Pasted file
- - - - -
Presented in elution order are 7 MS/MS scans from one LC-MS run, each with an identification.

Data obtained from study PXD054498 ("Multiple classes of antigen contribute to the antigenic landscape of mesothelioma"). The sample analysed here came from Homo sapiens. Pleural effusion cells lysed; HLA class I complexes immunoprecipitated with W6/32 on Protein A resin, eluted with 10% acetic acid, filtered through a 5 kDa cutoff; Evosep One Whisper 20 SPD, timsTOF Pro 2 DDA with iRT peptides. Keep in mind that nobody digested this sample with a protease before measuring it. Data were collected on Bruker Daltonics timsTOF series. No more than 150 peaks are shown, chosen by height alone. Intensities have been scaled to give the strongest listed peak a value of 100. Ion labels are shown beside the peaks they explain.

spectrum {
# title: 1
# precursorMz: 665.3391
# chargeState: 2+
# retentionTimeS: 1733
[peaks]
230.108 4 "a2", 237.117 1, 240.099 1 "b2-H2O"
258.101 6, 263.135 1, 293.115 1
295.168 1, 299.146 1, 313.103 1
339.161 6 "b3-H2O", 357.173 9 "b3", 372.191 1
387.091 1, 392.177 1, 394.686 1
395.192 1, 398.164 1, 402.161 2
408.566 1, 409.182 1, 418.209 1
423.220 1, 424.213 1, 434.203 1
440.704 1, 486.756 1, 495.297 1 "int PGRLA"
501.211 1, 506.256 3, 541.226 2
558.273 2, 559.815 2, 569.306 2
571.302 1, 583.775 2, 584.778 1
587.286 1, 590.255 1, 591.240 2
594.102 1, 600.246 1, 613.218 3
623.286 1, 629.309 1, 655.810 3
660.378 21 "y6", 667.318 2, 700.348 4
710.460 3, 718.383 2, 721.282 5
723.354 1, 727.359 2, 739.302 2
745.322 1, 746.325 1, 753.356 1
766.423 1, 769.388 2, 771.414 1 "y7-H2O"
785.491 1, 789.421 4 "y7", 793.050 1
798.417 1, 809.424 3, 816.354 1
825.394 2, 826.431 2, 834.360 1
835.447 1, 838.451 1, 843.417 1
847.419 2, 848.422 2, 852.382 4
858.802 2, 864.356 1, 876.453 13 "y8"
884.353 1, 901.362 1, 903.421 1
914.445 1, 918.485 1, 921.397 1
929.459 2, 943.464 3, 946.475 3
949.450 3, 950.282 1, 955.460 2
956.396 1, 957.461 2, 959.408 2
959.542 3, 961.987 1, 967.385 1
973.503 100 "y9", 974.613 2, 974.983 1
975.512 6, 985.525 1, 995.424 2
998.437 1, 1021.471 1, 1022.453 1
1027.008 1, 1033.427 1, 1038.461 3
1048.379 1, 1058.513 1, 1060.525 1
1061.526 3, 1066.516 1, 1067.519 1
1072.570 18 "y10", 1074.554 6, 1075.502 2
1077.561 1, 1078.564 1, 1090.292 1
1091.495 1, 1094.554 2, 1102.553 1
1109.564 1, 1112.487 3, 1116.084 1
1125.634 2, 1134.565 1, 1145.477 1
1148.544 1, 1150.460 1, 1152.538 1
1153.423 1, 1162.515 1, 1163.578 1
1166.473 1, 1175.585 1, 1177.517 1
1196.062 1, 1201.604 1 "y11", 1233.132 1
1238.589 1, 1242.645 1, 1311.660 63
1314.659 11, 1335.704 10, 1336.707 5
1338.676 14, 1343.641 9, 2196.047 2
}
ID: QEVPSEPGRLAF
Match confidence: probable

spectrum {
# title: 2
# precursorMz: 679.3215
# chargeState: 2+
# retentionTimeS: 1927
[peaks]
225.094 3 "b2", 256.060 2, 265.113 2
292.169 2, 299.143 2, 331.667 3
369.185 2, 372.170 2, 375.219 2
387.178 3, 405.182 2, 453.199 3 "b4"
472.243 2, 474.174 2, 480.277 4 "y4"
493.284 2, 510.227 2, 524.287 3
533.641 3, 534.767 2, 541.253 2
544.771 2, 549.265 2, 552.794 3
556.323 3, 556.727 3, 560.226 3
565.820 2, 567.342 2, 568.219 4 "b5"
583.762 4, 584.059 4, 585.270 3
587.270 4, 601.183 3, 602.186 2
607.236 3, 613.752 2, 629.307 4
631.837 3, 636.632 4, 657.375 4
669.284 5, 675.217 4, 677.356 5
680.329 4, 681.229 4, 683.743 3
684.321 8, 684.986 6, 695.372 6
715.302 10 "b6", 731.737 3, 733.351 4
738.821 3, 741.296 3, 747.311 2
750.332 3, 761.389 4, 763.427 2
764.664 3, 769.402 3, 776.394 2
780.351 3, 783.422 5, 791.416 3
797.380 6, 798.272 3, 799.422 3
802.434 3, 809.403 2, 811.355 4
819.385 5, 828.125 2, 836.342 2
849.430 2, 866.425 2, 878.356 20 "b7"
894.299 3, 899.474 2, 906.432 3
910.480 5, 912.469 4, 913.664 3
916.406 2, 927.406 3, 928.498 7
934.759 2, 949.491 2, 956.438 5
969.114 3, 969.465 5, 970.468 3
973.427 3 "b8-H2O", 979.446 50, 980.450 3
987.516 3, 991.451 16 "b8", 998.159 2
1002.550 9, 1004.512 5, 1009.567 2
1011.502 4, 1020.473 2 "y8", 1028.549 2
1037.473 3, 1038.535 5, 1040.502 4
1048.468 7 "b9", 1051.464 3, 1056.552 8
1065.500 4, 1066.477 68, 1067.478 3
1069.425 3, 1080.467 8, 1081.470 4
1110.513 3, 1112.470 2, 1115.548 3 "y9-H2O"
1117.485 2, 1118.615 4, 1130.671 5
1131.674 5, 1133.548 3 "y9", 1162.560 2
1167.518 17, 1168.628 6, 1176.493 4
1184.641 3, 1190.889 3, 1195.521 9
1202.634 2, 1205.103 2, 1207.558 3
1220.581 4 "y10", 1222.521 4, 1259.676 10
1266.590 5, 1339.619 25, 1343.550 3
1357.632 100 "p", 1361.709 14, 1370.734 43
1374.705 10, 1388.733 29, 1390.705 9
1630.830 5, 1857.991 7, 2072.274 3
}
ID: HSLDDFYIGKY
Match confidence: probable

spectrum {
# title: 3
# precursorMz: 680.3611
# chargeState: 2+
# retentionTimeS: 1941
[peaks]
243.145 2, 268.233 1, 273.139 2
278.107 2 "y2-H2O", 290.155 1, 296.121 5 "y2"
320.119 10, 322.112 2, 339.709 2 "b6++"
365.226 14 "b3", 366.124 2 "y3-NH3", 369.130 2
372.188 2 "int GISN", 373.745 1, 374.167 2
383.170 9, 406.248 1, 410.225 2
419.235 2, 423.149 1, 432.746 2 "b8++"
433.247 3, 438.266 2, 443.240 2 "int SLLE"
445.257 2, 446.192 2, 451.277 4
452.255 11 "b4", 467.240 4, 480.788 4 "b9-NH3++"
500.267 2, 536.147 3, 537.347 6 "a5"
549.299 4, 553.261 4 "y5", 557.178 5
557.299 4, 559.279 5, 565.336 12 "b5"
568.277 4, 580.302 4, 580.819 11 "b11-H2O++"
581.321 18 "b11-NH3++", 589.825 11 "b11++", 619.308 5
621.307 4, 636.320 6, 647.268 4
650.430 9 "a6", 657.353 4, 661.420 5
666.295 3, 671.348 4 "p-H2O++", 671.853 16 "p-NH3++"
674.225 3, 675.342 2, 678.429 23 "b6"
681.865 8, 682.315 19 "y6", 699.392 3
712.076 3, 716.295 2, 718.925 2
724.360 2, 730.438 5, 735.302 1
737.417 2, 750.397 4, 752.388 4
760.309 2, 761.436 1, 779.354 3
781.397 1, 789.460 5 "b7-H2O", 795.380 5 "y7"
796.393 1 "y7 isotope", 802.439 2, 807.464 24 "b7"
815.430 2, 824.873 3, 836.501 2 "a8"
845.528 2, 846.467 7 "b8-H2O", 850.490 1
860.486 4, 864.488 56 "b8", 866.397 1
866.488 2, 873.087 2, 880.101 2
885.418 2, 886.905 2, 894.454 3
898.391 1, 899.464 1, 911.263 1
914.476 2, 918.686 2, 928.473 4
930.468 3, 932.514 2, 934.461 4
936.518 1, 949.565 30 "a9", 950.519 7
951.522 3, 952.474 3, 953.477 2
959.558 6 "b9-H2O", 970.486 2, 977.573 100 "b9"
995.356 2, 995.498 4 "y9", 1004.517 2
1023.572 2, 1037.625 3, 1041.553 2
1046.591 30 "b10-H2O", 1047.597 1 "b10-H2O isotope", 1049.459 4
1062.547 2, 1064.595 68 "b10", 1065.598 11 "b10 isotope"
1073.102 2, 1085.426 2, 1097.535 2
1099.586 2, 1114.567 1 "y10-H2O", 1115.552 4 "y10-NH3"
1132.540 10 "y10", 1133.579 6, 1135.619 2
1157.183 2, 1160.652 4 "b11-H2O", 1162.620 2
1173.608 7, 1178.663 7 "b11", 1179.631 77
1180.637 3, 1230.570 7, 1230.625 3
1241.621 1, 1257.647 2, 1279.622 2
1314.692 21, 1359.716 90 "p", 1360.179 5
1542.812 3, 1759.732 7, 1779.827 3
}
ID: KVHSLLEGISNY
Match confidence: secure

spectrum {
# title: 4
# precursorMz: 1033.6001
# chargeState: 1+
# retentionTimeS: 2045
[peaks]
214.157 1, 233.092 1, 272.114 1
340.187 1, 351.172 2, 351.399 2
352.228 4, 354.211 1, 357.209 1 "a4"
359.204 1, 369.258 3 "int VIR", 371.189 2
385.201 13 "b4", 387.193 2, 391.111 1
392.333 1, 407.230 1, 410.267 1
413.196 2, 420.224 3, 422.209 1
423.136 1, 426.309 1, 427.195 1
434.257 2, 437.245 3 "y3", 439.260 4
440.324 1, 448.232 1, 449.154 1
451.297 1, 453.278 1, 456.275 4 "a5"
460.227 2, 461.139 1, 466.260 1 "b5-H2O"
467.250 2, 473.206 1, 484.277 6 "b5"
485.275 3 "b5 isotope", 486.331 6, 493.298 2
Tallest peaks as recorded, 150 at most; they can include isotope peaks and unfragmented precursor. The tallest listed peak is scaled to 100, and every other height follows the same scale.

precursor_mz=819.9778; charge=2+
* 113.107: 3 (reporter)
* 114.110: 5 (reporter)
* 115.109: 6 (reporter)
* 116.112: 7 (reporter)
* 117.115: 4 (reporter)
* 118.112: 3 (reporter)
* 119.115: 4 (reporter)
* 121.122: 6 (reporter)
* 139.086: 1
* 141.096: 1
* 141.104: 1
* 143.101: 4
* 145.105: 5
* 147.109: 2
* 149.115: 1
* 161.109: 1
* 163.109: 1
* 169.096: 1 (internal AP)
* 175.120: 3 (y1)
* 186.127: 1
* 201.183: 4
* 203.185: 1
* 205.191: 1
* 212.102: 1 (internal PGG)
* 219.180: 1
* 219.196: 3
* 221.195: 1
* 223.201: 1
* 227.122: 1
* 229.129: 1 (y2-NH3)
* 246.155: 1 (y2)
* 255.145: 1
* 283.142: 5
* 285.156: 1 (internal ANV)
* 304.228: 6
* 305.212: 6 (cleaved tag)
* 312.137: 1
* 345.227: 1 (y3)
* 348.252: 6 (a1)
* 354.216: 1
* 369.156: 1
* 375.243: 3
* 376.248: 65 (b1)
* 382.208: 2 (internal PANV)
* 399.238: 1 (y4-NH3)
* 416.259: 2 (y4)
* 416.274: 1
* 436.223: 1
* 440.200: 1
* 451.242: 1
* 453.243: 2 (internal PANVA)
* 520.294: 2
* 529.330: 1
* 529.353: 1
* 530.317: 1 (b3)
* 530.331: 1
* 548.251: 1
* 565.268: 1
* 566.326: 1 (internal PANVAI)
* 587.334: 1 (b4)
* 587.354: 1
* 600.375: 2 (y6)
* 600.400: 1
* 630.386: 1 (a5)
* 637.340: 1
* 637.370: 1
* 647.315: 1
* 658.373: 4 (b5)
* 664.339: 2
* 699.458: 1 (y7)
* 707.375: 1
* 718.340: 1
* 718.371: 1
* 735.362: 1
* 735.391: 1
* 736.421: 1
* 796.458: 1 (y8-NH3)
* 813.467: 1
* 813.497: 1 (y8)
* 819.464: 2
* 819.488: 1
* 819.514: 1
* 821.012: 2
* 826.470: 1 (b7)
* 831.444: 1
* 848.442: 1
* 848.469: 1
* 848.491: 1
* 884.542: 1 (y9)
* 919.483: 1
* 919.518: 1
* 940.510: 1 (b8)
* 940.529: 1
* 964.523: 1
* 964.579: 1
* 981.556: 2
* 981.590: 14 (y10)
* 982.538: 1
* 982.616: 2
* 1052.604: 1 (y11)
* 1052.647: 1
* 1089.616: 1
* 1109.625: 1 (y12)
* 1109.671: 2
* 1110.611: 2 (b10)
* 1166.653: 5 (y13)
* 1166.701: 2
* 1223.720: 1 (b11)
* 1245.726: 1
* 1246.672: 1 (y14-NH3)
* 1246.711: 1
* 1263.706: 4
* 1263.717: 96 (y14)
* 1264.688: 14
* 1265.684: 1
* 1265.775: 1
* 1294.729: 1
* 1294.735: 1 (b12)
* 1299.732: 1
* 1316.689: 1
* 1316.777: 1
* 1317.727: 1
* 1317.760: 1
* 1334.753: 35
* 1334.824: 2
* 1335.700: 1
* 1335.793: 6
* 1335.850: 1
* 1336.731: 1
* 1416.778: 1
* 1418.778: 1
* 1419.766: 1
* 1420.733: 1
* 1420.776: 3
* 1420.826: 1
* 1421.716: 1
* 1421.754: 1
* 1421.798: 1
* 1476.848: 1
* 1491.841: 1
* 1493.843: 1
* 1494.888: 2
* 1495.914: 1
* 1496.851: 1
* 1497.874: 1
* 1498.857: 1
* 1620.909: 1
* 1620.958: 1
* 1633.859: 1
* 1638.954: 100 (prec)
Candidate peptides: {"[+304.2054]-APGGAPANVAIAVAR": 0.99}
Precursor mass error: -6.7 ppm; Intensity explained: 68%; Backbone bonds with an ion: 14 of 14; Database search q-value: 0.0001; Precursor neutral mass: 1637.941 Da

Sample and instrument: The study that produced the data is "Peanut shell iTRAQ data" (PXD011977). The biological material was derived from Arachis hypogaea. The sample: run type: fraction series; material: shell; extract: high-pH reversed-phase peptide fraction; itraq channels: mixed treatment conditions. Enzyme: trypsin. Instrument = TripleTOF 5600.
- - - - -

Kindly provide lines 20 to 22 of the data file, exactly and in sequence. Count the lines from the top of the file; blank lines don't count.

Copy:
571.302 1, 583.775 2, 584.778 1
587.286 1, 590.255 1, 591.240 2
594.102 1, 600.246 1, 613.218 3